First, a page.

Crude-Oil Futures Slump as Economic Outlook Weighs
02/21/2013| 10:12am US/Eastern
--Weak economic data pushes crude lower
--Nymex crude recently 2% lower at $93.29/bbl
--EIA due to report weekly oil stockpiles at 11:00 a.m. EST
By Jerry A. DiColo
NEW YORK--U.S. crude futures fell to a fresh one-month low Thursday as disappointing economic data added to concerns about sagging fuel demand.
Light, sweet crude for April delivery recently traded $1.93, or 2%, lower at $93.29 a barrel on the New York Mercantile Exchange, the front-month contract's third decline in four sessions. Brent crude on the ICE futures exchange for April delivery traded $1.83 lower at $113.77 a barrel.
U.S. oil futures have fallen 4.2% this month, while Brent crude is down 1.5%, reflecting investor concerns that a January rally in oil and other riskier assets has outpaced a still-tepid economic outlook.
"We were due for a correction, and here is a correction. A lot of money was getting pushed into the market, speculative money, and it's taking a turn here," said Carl Larry, an analyst at trading advisor Oil Outlooks and Opinions. "Fundamentally, we're getting closer to fair value."
On Thursday, the Labor Department said U.S. jobless claims rose last week, highlighting the slow recovery in the labor market. Additionally, the decline in euro-zone business activity accelerated in February, according to data compiler Markit, which economists say likely means the bloc's economic contraction will continue through the first quarter.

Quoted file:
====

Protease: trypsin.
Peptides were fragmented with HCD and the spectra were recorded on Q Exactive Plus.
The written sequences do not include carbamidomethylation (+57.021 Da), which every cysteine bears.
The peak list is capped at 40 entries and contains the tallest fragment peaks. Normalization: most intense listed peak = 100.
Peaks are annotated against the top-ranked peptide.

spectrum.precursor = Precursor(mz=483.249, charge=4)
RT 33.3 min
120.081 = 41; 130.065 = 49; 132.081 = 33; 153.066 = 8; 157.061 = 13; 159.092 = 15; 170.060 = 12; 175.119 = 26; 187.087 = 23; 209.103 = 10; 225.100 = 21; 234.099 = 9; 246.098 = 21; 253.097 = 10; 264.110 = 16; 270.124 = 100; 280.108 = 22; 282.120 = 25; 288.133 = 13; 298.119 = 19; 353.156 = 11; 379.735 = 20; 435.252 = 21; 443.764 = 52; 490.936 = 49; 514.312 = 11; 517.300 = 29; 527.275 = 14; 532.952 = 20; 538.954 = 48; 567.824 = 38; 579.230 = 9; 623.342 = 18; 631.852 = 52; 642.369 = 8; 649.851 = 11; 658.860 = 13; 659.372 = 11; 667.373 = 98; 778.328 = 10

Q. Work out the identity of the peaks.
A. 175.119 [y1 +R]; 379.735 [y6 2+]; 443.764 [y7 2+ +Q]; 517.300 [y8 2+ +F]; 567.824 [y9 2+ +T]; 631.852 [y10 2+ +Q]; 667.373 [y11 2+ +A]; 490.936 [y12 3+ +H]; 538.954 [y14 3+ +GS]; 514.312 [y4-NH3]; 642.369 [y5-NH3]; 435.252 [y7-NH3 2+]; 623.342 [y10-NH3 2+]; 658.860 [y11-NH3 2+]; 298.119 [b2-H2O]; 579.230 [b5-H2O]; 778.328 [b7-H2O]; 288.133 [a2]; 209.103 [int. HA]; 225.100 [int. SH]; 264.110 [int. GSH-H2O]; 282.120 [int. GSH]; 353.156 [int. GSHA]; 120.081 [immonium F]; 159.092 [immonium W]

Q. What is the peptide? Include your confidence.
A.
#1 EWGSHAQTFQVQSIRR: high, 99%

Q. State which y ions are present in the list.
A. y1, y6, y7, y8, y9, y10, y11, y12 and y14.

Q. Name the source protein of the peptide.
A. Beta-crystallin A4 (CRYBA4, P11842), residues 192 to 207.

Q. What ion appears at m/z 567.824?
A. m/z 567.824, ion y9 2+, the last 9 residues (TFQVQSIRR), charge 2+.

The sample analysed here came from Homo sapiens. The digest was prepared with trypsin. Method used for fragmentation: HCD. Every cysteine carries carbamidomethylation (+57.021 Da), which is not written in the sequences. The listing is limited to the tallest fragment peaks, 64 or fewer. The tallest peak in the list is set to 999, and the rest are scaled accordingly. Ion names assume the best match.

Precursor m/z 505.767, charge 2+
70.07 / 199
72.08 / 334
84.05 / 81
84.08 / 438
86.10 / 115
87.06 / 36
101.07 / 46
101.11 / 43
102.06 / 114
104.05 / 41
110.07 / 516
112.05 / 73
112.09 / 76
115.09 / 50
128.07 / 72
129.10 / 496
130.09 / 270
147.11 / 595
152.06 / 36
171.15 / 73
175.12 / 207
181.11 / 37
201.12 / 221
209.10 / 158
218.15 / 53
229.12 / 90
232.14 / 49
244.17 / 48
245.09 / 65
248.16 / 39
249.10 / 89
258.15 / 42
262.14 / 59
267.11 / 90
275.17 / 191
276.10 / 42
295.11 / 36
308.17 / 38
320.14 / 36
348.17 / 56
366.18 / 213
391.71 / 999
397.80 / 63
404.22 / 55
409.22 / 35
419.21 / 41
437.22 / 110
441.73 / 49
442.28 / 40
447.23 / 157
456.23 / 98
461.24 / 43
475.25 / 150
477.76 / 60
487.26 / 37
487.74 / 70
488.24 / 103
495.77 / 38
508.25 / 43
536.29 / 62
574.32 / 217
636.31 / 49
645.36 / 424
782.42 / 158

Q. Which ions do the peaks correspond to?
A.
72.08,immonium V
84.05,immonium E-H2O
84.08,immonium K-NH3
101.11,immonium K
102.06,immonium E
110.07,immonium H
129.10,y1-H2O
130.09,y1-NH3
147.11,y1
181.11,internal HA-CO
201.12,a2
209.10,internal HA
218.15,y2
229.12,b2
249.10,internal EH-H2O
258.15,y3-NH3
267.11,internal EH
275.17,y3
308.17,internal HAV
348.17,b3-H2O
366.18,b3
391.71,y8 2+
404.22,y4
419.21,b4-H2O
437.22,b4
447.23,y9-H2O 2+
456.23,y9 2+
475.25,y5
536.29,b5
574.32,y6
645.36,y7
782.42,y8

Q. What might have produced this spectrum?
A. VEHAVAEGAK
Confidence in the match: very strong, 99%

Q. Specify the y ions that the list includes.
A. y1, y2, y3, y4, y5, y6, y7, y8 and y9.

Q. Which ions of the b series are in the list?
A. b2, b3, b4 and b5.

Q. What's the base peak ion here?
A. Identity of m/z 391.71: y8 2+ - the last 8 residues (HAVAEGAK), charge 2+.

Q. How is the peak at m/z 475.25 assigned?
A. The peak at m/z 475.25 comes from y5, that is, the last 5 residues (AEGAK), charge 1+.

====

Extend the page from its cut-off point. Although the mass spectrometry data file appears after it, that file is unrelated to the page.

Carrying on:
Oil markets are tied to the global economic outlook, as weak growth typically results in sagging demand for gasoline, diesel and other fuels.
Gasoline futures, which shot to four-month highs last week, are also tumbling. Front-month March reformulated gasoline blendstock, or RBOB, recently traded 6.60 cents, 2.2%, lower at $2.0935 a gallon. Gasoline futures have fallen 4.4% this week, as retail prices at some of the highest levels for this time of year are threatening to curtail drivers' demand for the fuel.
Traders and analysts will turn their attention later Thursday to the weekly report on U.S. oil and fuel stockpiles from the U.S. Energy Information Administration, due at 11:00 a.m. EST. The report was delayed by one day due to the President's Day holiday on Monday.
Crude-oil stockpiles are expected to increase by 1.7 million barrels, according to a Dow Jones Newswires survey of analysts. Gasoline stocks are seen falling by 700,000 barrels, while stocks of distillate, which include heating oil and diesel, are seen falling by 1.6 million barrels.
Refineries are expected to trim operations by 0.2 percentage point.
The American Petroleum Institute, an industry group, said in its own survey late Wednesday that domestic crude stocks rose by 2.96 million barrels.
March heating oil recently traded 4.11 cents lower at $3.1152 a gallon.
Write to Jerry A. DiColo at email@example.com.